39) Maintain the illusion of control. Nobody needs to know that you weren’t prepared for what just happened.

40) Apologize when you make a mistake. Do it immediately.

41) Your patient is not named honey, babe, sweetie, darling, bud, pal, man or hey. Use your patient’s name when speaking to them. Sir and Ma’am are acceptable alternatives.

42) Forgive yourself for your mistakes.

43) Forgive your coworkers for their quirks.

44) Exercise. Even when it isn’t convenient.

45) Sometimes it’s OK to eat the junk at the QuickyMart.

46) It’s not OK to always eat the junk at the QuickyMart.

47) Don’t take anything that a patient says in anger personally.

48) Don’t take anything that a patient says when they are drunk personally.

49) Don’t ever convince yourself that you can always tell the difference between a fake seizure and a real seizure.

50) Think about what you would do if this was your last shift working in EMS. Do that stuff.

51) Carry your weight.

52) Carry your patient.

53) If firefighters ever do #51 or # 52 for you, say thank you. (And mean it.)

54) Being punched, kicked, choked or spit on while on duty is no different than being punched, kicked, choked or spit on while you’re sitting in church or in a restaurant. Insist that law enforcement and your employer follow up with appropriate action.

55) Wave at little kids. Treat them like gold. They will remember you for a long time.

56) Hold the radio mike away from your mouth.

57) There is never any reason to yell on the radio….ever.

58) When a patient says, “I feel like I’m going to die.” believe them.

59) Very sick people rarely care which hospital you’re driving toward.

60) Very sick people rarely pack a bag before you arrive.

61) Sometimes, very sick people pack a bag and demand a specific hospital. Don’t be caught off guard.

62) Bring yourself to work. There is something that you were meant to contribute to this profession. You’ll never be able to do that if you behave like a cog.

63) Clean the pram.

64) Clean your stethoscope.

65) Your patient’s are going to lie to you. Assume they are telling you the truth until you have strong evidence of the contrary.

66) Disregard #65 if it has anything to do with your personal safety. Trust nobody in this regard.

67) If it feels like a stupid thing to do, it probably is.

68) You are always on camera.

69) If you need save-the-baby type “hero moments” to sustain you emotionally as a caregiver you will likely become frustrated and eventually leave.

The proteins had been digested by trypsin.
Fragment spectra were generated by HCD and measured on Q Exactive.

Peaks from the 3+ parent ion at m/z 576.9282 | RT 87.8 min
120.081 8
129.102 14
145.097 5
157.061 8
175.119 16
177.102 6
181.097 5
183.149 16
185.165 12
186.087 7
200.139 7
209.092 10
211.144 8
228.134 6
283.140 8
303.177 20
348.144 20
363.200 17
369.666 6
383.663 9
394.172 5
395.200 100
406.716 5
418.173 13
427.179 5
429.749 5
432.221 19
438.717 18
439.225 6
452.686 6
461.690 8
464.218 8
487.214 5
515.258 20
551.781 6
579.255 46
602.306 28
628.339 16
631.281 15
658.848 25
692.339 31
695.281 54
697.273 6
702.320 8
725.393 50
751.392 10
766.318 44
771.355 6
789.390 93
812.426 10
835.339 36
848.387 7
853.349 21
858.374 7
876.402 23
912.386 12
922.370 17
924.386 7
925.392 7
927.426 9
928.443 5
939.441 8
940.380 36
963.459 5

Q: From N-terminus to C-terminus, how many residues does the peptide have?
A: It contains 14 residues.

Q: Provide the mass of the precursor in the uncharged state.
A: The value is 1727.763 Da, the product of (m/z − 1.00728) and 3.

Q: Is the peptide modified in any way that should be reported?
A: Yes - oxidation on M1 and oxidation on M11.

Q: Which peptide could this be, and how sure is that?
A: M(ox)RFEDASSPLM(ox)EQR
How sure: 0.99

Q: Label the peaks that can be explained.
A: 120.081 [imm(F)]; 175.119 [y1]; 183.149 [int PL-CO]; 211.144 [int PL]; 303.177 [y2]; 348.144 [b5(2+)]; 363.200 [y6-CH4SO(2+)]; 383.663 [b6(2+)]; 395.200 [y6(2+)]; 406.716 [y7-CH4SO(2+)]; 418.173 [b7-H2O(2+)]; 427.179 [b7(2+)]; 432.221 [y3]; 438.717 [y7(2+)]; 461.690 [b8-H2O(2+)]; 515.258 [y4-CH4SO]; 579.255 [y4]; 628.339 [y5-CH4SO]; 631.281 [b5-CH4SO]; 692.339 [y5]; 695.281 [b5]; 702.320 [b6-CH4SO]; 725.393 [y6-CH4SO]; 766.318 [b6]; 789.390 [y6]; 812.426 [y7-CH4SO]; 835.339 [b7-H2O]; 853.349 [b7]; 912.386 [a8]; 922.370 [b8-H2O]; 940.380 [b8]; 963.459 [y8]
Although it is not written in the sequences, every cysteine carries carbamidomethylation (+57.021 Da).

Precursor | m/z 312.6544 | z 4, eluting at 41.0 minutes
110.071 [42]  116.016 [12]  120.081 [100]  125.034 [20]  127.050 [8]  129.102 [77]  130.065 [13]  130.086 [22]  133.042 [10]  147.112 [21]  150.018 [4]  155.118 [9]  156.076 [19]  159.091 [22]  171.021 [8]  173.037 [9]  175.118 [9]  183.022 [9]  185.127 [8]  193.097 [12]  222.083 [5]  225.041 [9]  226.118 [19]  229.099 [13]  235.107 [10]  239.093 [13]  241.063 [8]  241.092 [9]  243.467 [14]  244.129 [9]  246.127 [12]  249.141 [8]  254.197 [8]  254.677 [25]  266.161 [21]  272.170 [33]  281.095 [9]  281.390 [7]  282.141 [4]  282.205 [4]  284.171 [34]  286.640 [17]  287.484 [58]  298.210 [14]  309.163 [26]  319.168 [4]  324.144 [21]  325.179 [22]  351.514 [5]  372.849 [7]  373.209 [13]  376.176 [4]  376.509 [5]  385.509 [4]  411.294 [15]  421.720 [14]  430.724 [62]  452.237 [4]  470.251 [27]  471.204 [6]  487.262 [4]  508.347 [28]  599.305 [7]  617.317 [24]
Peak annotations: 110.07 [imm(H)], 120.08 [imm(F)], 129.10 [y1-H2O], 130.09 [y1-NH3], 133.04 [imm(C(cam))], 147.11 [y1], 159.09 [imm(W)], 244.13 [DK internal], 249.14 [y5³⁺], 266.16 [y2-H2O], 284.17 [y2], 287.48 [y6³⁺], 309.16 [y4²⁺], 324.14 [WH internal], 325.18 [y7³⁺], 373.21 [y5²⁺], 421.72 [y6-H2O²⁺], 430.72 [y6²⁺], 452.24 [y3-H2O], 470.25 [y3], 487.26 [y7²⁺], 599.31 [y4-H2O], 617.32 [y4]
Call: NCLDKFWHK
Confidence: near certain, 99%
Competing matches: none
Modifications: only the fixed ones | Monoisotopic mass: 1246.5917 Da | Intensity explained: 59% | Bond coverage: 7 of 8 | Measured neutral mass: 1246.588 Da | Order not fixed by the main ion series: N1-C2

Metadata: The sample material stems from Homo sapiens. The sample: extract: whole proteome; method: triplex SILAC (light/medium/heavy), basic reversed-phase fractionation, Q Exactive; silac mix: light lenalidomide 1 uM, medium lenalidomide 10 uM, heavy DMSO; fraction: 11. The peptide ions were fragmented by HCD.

70) Emergency services was never about you.

71) The sooner you figure out #69 and #70, the sooner the rest of us can get on with our jobs.

72) People always remember how you made them feel.

73) People rarely sue individuals who made them feel safe, well cared for and respected.

74) You represent our profession and the internet has a long, long memory.

75) Don’t worry too much about whether or not people respect you.

76) Worry about being really good at what you do.

77) When you first meet a patient, come to their level, look them in the eyes and smile. Make it your habit.

78) Never lie about the vital signs. If the patients vital signs change dramatically from the back of the rig to the E.R. bed, you want everyone to believe you.

79) Calm down. It’s not your emergency.

80) Stand still. There is an enormous difference between dramatic but senseless action and correct action. Stop, think and then move with a purpose.

81) Knowing when to leave a scene is a vital skill that you must constantly hone.

82) The fastest way to leave a scene should always be in your field of awareness.

83) Scene safety is not a five second consideration as you enter the scene. It takes constant vigilance.

84) Punitive medicine is never acceptable. Choose the right needle size based on the patients clinical needs.

85) Know what’s happening in your partner’s life. Ask them about it after you return from your days off.

86) If your partner has a wife and kids, know their names.

87) No matter how hard you think you worked for them, your knowledge and skills are not yours. They were gifted to you. The best way to say thank you is to give them away.

88) Learn from the bad calls. Then let them go.

89) When you’re lifting a patient and they try to reach out and grab something, say, “We’ve got you.”

90) Request the right of way.

91) Let your days off be your days off. Fight for balance.

92) Have a hobby that has nothing to do with emergency services.

93) Have a mentor who knows nothing about emergency services.

94) Wait until the call is over. Once the patient is safe at the hospital and you’re back on the road, there will be plenty of time to laugh until you can’t breathe.

95) Tell the good stories.

96) You never know when you might be running your last call. Cherish the small things.

97) You can never truly know the full extent of your influence.

98) If you’re going to tell your friends and acquaintances what you do for a living, you’ll need to embrace the idea that you’re always on duty.

99) Be willing to bend the rules to take good care of people. Don’t be afraid to defend the decisions you make on the patients behalf.

100) Service is at the heart of everything we do. The farther away from that concept you drift, the more you are likely to become lost.

101) There is no shame in wanting to make the world a better place.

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Saturday, February 15th, 2014
3:36 pm - CRV Stats
Fram TG7317
4.4 qt oil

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Sunday, May 12th, 2013
1:04 pm - Open Carry
"Just think of Open Carry as a bait car for bad cops".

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Thursday, March 21st, 2013